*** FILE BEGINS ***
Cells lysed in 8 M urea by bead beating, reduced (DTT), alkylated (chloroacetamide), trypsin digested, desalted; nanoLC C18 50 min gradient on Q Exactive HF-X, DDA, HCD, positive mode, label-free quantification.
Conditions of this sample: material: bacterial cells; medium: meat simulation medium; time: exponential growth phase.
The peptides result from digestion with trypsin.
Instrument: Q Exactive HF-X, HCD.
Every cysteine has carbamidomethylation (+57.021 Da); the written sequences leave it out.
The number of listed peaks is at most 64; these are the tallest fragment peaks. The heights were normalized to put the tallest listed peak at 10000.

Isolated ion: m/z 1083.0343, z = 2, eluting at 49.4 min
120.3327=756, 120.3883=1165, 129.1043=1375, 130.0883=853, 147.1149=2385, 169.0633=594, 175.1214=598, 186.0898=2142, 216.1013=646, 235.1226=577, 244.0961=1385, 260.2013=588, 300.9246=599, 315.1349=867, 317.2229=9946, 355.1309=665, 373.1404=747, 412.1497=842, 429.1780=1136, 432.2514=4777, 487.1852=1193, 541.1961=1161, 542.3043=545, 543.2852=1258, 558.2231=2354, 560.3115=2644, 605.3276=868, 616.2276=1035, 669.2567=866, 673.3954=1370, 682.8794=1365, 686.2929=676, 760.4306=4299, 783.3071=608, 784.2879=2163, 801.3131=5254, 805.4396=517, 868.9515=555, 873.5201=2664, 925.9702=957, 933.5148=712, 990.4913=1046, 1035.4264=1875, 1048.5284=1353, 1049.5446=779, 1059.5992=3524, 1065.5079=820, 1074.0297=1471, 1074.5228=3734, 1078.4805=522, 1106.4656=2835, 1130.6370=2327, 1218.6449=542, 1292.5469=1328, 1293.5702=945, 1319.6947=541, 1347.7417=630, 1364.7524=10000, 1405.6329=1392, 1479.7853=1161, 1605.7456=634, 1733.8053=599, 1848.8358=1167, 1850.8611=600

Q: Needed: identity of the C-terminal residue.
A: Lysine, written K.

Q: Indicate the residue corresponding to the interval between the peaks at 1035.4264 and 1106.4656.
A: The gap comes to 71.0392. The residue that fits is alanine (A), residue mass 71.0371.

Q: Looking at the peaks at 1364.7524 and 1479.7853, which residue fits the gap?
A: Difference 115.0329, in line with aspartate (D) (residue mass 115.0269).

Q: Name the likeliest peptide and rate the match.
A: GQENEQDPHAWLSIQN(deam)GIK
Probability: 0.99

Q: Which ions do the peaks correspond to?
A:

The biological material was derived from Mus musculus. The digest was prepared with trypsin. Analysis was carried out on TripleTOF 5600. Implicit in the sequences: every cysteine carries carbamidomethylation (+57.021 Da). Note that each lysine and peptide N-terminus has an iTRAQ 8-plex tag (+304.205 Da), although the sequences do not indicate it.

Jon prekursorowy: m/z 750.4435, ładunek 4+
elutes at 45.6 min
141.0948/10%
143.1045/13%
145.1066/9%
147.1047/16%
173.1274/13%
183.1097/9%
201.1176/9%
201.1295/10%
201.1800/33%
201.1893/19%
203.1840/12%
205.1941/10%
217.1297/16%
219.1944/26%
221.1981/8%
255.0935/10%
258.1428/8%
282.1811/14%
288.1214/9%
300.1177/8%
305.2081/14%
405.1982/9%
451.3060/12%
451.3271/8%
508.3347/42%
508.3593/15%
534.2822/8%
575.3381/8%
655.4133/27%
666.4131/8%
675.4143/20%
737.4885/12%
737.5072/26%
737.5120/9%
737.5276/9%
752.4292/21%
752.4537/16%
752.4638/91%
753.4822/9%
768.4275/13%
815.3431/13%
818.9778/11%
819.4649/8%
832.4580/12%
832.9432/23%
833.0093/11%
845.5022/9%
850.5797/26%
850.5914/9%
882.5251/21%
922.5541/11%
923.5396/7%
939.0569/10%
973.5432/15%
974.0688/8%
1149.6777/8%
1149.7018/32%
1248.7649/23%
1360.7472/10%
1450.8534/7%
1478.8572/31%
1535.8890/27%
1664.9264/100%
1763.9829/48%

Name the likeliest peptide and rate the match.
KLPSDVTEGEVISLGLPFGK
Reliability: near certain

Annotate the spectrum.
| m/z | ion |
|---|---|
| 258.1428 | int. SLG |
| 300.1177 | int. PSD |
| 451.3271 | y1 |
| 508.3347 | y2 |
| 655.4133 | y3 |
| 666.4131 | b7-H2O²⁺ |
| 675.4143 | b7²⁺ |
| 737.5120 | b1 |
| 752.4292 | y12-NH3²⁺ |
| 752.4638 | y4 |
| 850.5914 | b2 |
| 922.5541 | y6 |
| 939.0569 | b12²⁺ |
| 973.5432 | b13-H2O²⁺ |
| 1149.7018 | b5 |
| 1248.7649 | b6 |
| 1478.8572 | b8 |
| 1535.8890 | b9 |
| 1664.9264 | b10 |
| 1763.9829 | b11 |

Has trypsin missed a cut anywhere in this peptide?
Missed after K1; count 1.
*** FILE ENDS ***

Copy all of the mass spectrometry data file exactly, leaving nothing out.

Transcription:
Cells lysed in 8 M urea by bead beating, reduced (DTT), alkylated (chloroacetamide), trypsin digested, desalted; nanoLC C18 50 min gradient on Q Exactive HF-X, DDA, HCD, positive mode, label-free quantification.
Conditions of this sample: material: bacterial cells; medium: meat simulation medium; time: exponential growth phase.
The peptides result from digestion with trypsin.
Instrument: Q Exactive HF-X, HCD.
Every cysteine has carbamidomethylation (+57.021 Da); the written sequences leave it out.
The number of listed peaks is at most 64; these are the tallest fragment peaks. The heights were normalized to put the tallest listed peak at 10000.

Isolated ion: m/z 1083.0343, z = 2, eluting at 49.4 min
120.3327=756, 120.3883=1165, 129.1043=1375, 130.0883=853, 147.1149=2385, 169.0633=594, 175.1214=598, 186.0898=2142, 216.1013=646, 235.1226=577, 244.0961=1385, 260.2013=588, 300.9246=599, 315.1349=867, 317.2229=9946, 355.1309=665, 373.1404=747, 412.1497=842, 429.1780=1136, 432.2514=4777, 487.1852=1193, 541.1961=1161, 542.3043=545, 543.2852=1258, 558.2231=2354, 560.3115=2644, 605.3276=868, 616.2276=1035, 669.2567=866, 673.3954=1370, 682.8794=1365, 686.2929=676, 760.4306=4299, 783.3071=608, 784.2879=2163, 801.3131=5254, 805.4396=517, 868.9515=555, 873.5201=2664, 925.9702=957, 933.5148=712, 990.4913=1046, 1035.4264=1875, 1048.5284=1353, 1049.5446=779, 1059.5992=3524, 1065.5079=820, 1074.0297=1471, 1074.5228=3734, 1078.4805=522, 1106.4656=2835, 1130.6370=2327, 1218.6449=542, 1292.5469=1328, 1293.5702=945, 1319.6947=541, 1347.7417=630, 1364.7524=10000, 1405.6329=1392, 1479.7853=1161, 1605.7456=634, 1733.8053=599, 1848.8358=1167, 1850.8611=600

Q: Needed: identity of the C-terminal residue.
A: Lysine, written K.

Q: Indicate the residue corresponding to the interval between the peaks at 1035.4264 and 1106.4656.
A: The gap comes to 71.0392. The residue that fits is alanine (A), residue mass 71.0371.

Q: Looking at the peaks at 1364.7524 and 1479.7853, which residue fits the gap?
A: Difference 115.0329, in line with aspartate (D) (residue mass 115.0269).

Q: Name the likeliest peptide and rate the match.
A: GQENEQDPHAWLSIQN(deam)GIK
Probability: 0.99

Q: Which ions do the peaks correspond to?
A:

The biological material was derived from Mus musculus. The digest was prepared with trypsin. Analysis was carried out on TripleTOF 5600. Implicit in the sequences: every cysteine carries carbamidomethylation (+57.021 Da). Note that each lysine and peptide N-terminus has an iTRAQ 8-plex tag (+304.205 Da), although the sequences do not indicate it.

Jon prekursorowy: m/z 750.4435, ładunek 4+
elutes at 45.6 min
141.0948/10%
143.1045/13%
145.1066/9%
147.1047/16%
173.1274/13%
183.1097/9%
201.1176/9%
201.1295/10%
201.1800/33%
201.1893/19%
203.1840/12%
205.1941/10%
217.1297/16%
219.1944/26%
221.1981/8%
255.0935/10%
258.1428/8%
282.1811/14%
288.1214/9%
300.1177/8%
305.2081/14%
405.1982/9%
451.3060/12%
451.3271/8%
508.3347/42%
508.3593/15%
534.2822/8%
575.3381/8%
655.4133/27%
666.4131/8%
675.4143/20%
737.4885/12%
737.5072/26%
737.5120/9%
737.5276/9%
752.4292/21%
752.4537/16%
752.4638/91%
753.4822/9%
768.4275/13%
815.3431/13%
818.9778/11%
819.4649/8%
832.4580/12%
832.9432/23%
833.0093/11%
845.5022/9%
850.5797/26%
850.5914/9%
882.5251/21%
922.5541/11%
923.5396/7%
939.0569/10%
973.5432/15%
974.0688/8%
1149.6777/8%
1149.7018/32%
1248.7649/23%
1360.7472/10%
1450.8534/7%
1478.8572/31%
1535.8890/27%
1664.9264/100%
1763.9829/48%

Name the likeliest peptide and rate the match.
KLPSDVTEGEVISLGLPFGK
Reliability: near certain

Annotate the spectrum.
| m/z | ion |
|---|---|
| 258.1428 | int. SLG |
| 300.1177 | int. PSD |
| 451.3271 | y1 |
| 508.3347 | y2 |
| 655.4133 | y3 |
| 666.4131 | b7-H2O²⁺ |
| 675.4143 | b7²⁺ |
| 737.5120 | b1 |
| 752.4292 | y12-NH3²⁺ |
| 752.4638 | y4 |
| 850.5914 | b2 |
| 922.5541 | y6 |
| 939.0569 | b12²⁺ |
| 973.5432 | b13-H2O²⁺ |
| 1149.7018 | b5 |
| 1248.7649 | b6 |
| 1478.8572 | b8 |
| 1535.8890 | b9 |
| 1664.9264 | b10 |
| 1763.9829 | b11 |

Has trypsin missed a cut anywhere in this peptide?
Missed after K1; count 1.